Cytopathology: Less invasive than a tissue biopsy, cytopathology tests may be used to examine small samples of fluid or cells to check for signs of cancer. The care team may get a sample of cells using a thin needle or by brushing or scraping cells off tissue. One well-known cytopathology test is the Pap test to screen for cervical cancer.

Computed tomography (CT): These scans use X-rays to produce 3D images of an area of the body. They’re especially helpful in viewing lymph nodes or other organs, such as the liver, that may be affected by a nearby neuroendocrine tumor. They may also be used to tell the size of a tumor. When a CT scan is performed using contrast dye—either given by injection or as a pill to swallow—it’s called a CT angiography.

Magnetic resonance imaging (MRI): This test produces images of the body using magnetic fields, not radiation. An MRI may be used to tell how large a tumor is or to scan an area of the body where cancer may have spread. Pancreatic neuroendocrine tumors and their metastases (cancer cells that have spread) are sometimes seen most clearly via MRIs. Before the MRI begins, the patient may receive a contrast dye—either by injection or swallowed as a pill—that helps the images show up clearly.

Laparoscopy: A minimally invasive surgery, a laparoscopy uses a thin tube with a light and a camera attached to examine areas inside the abdomen. One or several small incisions may be made, and if the care team finds any tissue they suspect is cancerous and want a sample, they may remove some for testing (biopsy) during the laparoscopy.

Nuclear medicine imaging: There are several types of nuclear medicine imaging tests that use a medicine with low-level radiation as a tracer to find fast-growing cells in the body. This medicine is typically given by injection, but it may also be given as a pill or inhaled as a gas. In nuclear scans for cancer, the tracer makes its way through the body, accumulating in fast-growing cells that often signal cancer. Nuclear medicine imaging may be done using a positron emission tomography (PET) scan or a combination of a PET scan and CT scan (PET-CT).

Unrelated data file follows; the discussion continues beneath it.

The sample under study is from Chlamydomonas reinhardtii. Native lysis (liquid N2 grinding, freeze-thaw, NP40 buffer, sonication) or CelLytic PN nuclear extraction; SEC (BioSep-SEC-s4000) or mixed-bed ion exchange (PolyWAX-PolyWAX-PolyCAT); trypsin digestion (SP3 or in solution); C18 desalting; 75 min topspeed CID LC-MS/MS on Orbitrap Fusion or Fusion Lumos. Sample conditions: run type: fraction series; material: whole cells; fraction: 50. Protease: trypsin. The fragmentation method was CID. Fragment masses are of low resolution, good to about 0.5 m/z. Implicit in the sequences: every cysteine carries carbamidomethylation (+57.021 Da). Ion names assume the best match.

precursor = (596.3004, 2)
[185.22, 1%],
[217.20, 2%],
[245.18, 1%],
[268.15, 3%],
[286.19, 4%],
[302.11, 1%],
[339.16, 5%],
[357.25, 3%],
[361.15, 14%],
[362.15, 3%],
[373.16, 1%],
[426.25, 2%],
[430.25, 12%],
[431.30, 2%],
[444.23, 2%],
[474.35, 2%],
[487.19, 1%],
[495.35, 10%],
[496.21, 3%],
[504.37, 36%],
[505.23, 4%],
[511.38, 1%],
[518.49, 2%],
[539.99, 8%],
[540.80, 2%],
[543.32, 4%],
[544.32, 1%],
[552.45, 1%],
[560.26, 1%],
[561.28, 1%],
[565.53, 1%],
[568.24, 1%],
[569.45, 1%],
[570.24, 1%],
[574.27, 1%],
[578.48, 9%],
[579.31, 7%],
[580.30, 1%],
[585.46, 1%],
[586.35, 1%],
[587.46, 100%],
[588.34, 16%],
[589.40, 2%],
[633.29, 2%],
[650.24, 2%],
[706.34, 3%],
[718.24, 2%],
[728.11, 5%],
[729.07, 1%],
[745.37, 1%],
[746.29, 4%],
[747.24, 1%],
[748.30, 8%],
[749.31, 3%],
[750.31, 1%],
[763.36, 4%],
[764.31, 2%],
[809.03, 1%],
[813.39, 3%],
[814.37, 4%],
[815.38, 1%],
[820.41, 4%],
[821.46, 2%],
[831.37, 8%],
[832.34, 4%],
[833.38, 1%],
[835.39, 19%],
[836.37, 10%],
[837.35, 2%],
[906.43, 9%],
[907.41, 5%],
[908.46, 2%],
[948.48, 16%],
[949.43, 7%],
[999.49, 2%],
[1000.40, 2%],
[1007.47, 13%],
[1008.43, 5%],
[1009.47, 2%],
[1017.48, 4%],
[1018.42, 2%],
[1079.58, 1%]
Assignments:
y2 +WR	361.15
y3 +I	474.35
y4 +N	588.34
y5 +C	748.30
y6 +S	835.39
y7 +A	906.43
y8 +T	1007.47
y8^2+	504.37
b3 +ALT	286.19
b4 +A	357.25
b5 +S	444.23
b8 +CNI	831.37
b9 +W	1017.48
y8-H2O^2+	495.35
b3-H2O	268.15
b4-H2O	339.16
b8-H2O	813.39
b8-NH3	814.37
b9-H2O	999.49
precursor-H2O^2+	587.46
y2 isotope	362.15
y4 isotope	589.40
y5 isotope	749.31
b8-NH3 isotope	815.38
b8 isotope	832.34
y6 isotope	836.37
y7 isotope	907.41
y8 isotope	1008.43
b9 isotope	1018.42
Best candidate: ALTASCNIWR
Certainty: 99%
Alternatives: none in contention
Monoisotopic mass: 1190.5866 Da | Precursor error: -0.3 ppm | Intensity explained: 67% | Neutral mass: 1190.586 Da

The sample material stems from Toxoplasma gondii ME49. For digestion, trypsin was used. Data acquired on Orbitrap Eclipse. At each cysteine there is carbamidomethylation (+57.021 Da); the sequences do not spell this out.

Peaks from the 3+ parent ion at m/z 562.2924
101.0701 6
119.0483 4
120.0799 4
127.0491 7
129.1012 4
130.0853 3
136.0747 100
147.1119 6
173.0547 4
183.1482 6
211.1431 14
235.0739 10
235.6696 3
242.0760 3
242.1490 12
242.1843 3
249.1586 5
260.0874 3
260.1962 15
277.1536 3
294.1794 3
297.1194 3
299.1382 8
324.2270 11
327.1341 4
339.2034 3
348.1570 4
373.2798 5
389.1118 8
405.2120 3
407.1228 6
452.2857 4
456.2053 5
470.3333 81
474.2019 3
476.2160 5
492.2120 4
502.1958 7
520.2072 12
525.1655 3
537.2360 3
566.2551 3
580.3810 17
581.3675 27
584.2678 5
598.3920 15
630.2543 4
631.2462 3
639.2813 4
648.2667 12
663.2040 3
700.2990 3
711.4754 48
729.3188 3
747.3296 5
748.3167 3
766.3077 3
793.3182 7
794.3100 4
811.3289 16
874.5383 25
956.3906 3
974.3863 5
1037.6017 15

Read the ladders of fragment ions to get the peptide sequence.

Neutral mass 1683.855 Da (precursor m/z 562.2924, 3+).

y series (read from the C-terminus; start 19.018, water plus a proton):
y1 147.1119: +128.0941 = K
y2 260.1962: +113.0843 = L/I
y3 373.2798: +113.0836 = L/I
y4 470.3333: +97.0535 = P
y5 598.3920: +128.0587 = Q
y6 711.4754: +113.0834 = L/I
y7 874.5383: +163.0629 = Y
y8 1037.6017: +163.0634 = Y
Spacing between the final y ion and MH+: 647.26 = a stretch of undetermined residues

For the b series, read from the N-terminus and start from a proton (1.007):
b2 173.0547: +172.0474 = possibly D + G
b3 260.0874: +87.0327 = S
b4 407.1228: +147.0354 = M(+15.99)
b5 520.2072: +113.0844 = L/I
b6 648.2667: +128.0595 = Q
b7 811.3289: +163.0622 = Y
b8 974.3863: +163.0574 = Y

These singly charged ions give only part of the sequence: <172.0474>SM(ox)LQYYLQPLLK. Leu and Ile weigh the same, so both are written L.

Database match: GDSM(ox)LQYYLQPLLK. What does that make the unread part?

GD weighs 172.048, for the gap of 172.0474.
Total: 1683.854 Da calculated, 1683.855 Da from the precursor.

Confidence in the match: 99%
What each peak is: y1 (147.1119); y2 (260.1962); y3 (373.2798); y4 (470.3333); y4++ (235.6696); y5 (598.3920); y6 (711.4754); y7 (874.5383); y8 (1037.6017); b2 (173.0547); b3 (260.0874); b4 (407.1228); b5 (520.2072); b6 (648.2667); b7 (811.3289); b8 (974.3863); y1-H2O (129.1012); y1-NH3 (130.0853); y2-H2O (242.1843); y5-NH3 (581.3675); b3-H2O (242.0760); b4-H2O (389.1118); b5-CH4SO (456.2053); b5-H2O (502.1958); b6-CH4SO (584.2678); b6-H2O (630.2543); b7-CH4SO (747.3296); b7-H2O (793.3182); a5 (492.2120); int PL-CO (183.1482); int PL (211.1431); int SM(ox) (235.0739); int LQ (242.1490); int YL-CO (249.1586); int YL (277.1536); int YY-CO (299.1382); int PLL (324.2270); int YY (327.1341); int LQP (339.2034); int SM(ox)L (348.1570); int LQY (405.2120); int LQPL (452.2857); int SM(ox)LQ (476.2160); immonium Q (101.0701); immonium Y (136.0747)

Genetic testing and counseling

Testing tumor cells for specific genes may help in identifying a targeted treatment option. But genetic testing and counseling are generally less helpful for neuroendocrine tumors than other types of cancer.

Some of these tests are quick and simple, while others are more invasive and time-consuming. For some of these procedures, the patient may be sedated in order to be most comfortable. For any test the care team recommends, be sure to ask questions to better prepare.

Evaluating NET cancer test results

The care team may review the patient's test results with him or her, likely using several test results to put together a comprehensive picture of the neuroendocrine tumor and any metastases (or cancer spread). These test results help lay the foundation for the treatment options the patient and his or her care team may discuss.

Along with the test results, neuroendocrine tumor treatment options may also be informed by the patient's overall health, personal preferences, age and any other known health conditions.

As patients process the information from the test results, it's normal to have a lot of questions. Among them:

  • May I get a copy of each of my test results?
  • Do I need further tests at this time?
  • When will we know the stage of the cancer?
  • Where did the cancer start?
  • Has the cancer spread to other sites?
  • When can we discuss treatment options?

Next topic: How are neuroendocrine tumors treated?